FORUM

  • Vivian Phillips

DRINKING FROM THE ABUNDANT GOURDS OF CREATIVITY

We learn early in life that water is the ultimate sustainer. It is what keeps our environment healthy, hydrates our internal systems, and cleanses our exterior bodies. Fela Kuti says it best, "water you no get enemy." Like water, creativity, you no get enemy.


To me, creativity is the ultimate sustainer and motivator. Without it, we are destined to bland, tasteless existences. Just as we learn the importance of water early in life, we also learn the joys of experiencing the sweetness of other tastes. Creativity is that sweetness that lifts us from bland to bright.


Creative genius is served up by the three contemporary women artists featured this month. These artists challenge us to look deep inside hollow gourds and use our imaginations to crack open thirsty spaces and drink from their offerings: Lisa Myers Bulmash, Barbara Earl Thomas, and Karon Davis. As Lisa Myers Bulmash represents our community in the upcoming docuseries "The Story of Art in America," the thirst for representation is quenched, at least for the time being. Barbara Earl Thomas brings us intricacy and metaphor to whet our imaginations for re-envisioning the ways in which our cultural histories shape our present understanding of how we 'package' and present ourselves to the world. And Karon Davis is an example of how one can begin to see herself outside of an assigned association to another, to become a whole, independent container for creative expression. As a creative motivator and supporter of the Arté Noir vision, Juan Alonso-Rodríguez gifts us with his work and his boundless kindness to help us achieve a future we envision.


Each month we find new ways to have our creative appetite sated, and each month, we are pleasantly filled with invitations from all of the artists and creators featured on these pages. The offerings are always plentiful and it is our honor to extend a monthly invitation for you to drink from the deep gourds of creativity present in Black art and culture. Our invitation to you is extended to share ideas about something or someone you would like to see highlighted here. We'd love to hear from you so drop us a line at info@artenoir.org, and give us a shout-out by sharing Arté Noir with others. We love you for reading!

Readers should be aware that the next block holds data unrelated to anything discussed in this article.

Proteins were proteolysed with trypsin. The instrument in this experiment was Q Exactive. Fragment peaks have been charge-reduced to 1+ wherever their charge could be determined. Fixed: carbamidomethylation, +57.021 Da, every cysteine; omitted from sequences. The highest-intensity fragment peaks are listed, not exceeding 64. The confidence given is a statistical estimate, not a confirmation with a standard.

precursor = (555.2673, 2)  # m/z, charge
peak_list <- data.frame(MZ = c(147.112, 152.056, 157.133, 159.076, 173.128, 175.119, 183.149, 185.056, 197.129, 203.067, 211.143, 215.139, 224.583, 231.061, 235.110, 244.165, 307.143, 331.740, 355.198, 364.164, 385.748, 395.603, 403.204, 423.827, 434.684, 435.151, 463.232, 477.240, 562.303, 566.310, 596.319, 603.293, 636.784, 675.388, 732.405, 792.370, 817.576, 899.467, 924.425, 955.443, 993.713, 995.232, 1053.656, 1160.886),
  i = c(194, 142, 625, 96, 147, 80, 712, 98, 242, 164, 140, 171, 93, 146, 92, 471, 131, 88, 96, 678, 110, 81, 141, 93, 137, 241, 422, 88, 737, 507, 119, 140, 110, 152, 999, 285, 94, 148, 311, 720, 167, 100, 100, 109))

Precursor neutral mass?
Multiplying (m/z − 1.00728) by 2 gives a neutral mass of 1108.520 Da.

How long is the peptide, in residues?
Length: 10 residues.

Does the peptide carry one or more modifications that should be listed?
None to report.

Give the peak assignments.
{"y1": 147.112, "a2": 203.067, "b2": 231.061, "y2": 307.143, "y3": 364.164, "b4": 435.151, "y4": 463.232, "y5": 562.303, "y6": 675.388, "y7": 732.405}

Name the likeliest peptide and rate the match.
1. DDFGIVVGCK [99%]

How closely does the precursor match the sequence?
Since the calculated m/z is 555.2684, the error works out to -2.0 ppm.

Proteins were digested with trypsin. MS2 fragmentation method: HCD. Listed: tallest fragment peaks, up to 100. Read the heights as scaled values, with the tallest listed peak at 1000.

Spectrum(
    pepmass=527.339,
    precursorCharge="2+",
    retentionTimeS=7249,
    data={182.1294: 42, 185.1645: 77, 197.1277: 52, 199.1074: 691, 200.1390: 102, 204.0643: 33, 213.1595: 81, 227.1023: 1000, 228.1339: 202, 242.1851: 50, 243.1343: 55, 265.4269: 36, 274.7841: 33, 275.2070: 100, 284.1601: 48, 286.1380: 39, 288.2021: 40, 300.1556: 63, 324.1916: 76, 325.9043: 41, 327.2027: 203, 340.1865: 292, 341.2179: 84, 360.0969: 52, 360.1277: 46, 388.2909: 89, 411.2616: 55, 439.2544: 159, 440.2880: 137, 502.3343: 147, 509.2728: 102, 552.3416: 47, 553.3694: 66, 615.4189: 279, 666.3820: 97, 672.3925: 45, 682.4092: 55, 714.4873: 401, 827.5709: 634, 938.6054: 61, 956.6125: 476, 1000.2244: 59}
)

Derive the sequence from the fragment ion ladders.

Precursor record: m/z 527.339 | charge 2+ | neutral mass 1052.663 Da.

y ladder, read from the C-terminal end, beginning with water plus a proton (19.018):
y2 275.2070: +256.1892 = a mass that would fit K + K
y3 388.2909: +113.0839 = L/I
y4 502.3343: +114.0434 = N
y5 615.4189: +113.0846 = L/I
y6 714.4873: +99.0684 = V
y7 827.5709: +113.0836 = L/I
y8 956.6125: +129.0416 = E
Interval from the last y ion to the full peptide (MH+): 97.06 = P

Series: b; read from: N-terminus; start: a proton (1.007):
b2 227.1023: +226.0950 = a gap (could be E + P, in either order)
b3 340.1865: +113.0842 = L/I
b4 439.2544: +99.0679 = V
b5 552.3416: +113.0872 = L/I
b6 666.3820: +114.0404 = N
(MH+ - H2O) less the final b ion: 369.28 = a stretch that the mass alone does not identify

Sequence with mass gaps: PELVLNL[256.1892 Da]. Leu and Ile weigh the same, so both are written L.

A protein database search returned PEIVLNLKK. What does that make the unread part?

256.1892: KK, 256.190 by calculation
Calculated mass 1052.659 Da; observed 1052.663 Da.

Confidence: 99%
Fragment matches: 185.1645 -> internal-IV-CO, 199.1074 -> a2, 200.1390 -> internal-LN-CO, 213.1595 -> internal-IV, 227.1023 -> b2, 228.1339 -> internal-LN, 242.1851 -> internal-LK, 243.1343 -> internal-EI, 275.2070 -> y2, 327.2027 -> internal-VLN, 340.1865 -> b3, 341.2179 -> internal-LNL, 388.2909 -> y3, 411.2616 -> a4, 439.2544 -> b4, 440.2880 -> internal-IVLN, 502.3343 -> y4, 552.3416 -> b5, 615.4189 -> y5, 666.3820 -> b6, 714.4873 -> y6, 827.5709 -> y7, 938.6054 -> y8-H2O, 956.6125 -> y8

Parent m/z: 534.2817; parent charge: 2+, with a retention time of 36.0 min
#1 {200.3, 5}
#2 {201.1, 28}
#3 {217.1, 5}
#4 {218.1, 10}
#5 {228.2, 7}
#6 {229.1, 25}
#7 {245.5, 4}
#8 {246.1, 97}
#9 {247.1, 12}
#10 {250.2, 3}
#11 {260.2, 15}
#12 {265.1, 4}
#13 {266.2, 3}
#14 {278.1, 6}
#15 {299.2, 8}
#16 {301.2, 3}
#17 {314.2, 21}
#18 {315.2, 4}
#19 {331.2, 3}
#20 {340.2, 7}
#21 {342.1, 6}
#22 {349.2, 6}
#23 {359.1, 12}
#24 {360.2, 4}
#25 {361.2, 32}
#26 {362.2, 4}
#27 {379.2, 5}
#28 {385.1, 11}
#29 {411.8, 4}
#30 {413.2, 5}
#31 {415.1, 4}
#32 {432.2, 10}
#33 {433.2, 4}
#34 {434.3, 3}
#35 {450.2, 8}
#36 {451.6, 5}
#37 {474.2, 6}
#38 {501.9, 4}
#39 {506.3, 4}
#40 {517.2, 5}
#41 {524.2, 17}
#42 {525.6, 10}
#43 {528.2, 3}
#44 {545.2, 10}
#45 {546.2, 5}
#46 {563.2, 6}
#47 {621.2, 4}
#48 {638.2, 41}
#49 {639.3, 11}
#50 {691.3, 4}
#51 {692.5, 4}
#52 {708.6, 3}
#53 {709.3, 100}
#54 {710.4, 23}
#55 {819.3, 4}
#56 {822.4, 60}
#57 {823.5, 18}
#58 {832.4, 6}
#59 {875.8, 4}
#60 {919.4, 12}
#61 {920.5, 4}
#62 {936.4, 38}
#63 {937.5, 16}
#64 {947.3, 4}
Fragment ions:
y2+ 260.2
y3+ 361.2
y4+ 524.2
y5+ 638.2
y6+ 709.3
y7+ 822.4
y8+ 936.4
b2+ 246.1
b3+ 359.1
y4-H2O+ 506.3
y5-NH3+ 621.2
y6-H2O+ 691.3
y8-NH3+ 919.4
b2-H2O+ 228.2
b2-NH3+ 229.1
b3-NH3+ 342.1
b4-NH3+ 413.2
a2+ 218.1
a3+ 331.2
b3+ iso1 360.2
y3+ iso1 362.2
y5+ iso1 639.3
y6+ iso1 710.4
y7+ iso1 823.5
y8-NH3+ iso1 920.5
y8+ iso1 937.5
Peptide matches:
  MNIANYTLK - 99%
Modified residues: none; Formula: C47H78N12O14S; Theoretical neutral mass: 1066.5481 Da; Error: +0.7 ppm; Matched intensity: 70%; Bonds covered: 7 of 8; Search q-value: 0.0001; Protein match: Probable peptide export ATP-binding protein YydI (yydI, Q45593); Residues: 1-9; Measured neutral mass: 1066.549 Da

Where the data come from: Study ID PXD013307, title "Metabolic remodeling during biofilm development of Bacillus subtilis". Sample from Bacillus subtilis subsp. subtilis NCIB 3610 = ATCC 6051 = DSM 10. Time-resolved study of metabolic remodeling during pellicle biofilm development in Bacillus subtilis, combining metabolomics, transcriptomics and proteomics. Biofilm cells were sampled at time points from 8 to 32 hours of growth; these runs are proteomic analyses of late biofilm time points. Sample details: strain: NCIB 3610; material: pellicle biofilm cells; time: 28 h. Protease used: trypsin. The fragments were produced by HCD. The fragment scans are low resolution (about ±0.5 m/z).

Postscript: Just as we are completing this issue, we learned the sad news that one of Black culture's most innovative beings has now become an ancestor. Having had the great honor to once meet and interview Mr. Melvin Van Peebles, I remain filled by what he poured into his community, and into the world. The stories he told, the way he approached subject matter, the indelible mark he made on the film industry as a whole, and on Black filmmakers in particular, and the way he answered questions leaving space for air and contemplation, will continue to be a prominent part of my own life story. I can smell the aroma of his cigar and hear his completely unassuming yet firm voice. May the ancestors welcome you, Mr. Van Peebles, carrying beautiful gourds adorned with melodic cowries to signal your blessed arrival to sit among them. Ashé.


- Vivian Phillips - Founder // Editor-in-Chief